Aligning Forces for Quality Evaluation
Lessons learned from a decade long healthcare improvement program enrich the field of health services research
The Aligning Forces for Quality (AF4Q) initiative, launched in 2006, was the Robert Wood Johnson Foundation’s (RWJF) signature effort to improve the health and healthcare of 37 million people across the United States and to provide models for widespread national reform. In this nearly decade-long investment, RWJF provided unprecedented funding and expert technical assistance to 16 multi-stakeholder healthcare coalitions (“alliances”) composed of those who get care, give care, and pay for care, to work together to lift the overall healthcare of their communities. The alliances were specifically charged with aligning five key “forces” to improve healthcare and patient experiences, and reduce costs:
- Performance measurement and public reporting
- Quality improvement
- Engaging consumers in their health and healthcare
- Reducing healthcare disparities
- Reforming payment
In addition to providing funding to the AF4Q alliances, technical assistance vendors, and communications firms, RWJF contracted an independent evaluation led by Dennis Scanlon, director of the Penn State Center for Health Care and Policy Research, and researchers in multiple disciplines at Northwestern University, the University of Minnesota, the University of Michigan, and the George Washington University. This 10-year mixed methods evaluation examined the AF4Q program design and implementation as the national healthcare environment was undergoing tectonic change, including the passage of the Affordable Care Act (ACA) in 2010.
photo credit: Aligning Forces for Quality
Our evaluation design and work included continuously tracking the activities in the 16 AF4Q communities; collecting, synthesizing, and analyzing large volumes of program data; interviewing over 1100 stakeholders from varying perspectives; and administering national surveys to assess both the impact of the program interventions and to identify lessons learned about the multi-stakeholder approach to improving healthcare at the community level. Evaluating a program with the breadth and depth of AF4Q enabled our team to develop a variety of insights that will inform policymakers, program funders, and other stakeholders working to implement healthcare improvement interventions in communities. For example, we identified many barriers that healthcare collaboratives face and described some cultural shifts that have the potential to transform health systems. Furthermore, the lessons we extracted from the alliances’ experiences have helped to inform RWJF’s new strategy to create a national Culture of Health.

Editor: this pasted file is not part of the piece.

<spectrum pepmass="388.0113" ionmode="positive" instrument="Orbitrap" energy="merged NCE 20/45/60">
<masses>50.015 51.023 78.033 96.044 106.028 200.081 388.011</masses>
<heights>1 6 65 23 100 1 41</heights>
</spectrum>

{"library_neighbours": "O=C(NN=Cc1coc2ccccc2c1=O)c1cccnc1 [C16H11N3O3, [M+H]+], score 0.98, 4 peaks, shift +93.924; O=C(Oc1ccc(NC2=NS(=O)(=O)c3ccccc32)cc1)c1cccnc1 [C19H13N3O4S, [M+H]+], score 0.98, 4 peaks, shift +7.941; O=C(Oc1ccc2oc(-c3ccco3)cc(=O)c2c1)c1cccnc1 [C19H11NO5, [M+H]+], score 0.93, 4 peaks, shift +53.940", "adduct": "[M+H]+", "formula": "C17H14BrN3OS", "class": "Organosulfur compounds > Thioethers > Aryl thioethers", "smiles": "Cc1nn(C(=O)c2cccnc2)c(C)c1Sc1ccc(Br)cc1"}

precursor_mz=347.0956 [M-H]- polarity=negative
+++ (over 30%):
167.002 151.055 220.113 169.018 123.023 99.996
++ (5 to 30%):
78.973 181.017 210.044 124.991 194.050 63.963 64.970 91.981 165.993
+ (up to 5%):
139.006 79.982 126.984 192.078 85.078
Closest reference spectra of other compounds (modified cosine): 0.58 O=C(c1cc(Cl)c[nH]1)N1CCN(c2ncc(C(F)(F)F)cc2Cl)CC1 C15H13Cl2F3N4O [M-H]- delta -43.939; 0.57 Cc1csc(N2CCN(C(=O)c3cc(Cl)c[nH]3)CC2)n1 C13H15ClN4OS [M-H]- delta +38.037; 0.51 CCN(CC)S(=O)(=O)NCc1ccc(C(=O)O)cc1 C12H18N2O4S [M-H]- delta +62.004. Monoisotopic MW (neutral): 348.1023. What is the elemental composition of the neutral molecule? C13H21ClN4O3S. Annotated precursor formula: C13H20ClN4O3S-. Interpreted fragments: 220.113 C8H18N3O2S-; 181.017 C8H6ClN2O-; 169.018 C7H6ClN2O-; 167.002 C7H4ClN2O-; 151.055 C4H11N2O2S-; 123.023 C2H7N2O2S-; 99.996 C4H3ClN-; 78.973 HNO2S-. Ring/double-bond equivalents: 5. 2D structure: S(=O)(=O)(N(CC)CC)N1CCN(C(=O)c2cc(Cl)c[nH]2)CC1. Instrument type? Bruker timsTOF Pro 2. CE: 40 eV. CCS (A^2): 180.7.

"Our findings from AF4Q provide insight into the important work happening locally to create better healthcare systems and the many challenges regions face when trying to make things better and more affordable."
--Dennis Scanlon, Principal Investigator, Aligning Forces For Quality Evaluation
Finally, through the evaluation experience, we have expanded the health services research knowledge base with over 80 journal articles and research summaries including the August 2016 supplement of the American Journal of Managed Care (AJMC), The Aligning Forces for Quality Initiative: Summative Findings and Lessons Learned from Efforts to Improve Healthcare Quality at the Community Level. This issue provides in-depth information on AF4Q’s research design; background and evolution; interventions in the main programmatic areas; AF4Q’s longitudinal impact on measures of population health, quality and experience of care, and cost of care; and the sustainability of the AF4Q alliances. You may also read articles published as part of the 2012 AJMC supplement: The Aligning Forces for Quality Initiative: Early Lessons From Efforts to Improve Healthcare Quality at the Community Level, as well as a summary of our AF4Q early and midpoint findings in the November 2014 report, Early and Mid-Course Findings from the Evaluation of a National Health Improvement Program.
Key findings at the conclusion of AF4Q:
- Implementing and aligning activities across all five “forces” proved difficult for any one AF4Q community.
- While collaboration among stakeholders to improve systems is conceptually appealing, there are many challenges to sustaining regional relationships, though AF4Q highlighted some promising models.
- Over time, the AF4Q regions showed no major differences in improvement rates in quality and health measures examined, compared with control communities. However, all communities tended to trend towards improvement.
- Engaging consumers in reforming the system proved more difficult than expected, but the conversation has been elevated. The importance of transforming the system “by patients and for patients” is gaining traction.
- Sustaining quality and price transparency at the community level is challenging. Important questions moving forward include: Who will fund and produce this information, and who receives the most value from it?
- Disparities reduction activities proved challenging but happened with more intensity in communities that had long-established relationships with community groups representing diverse and underserved populations.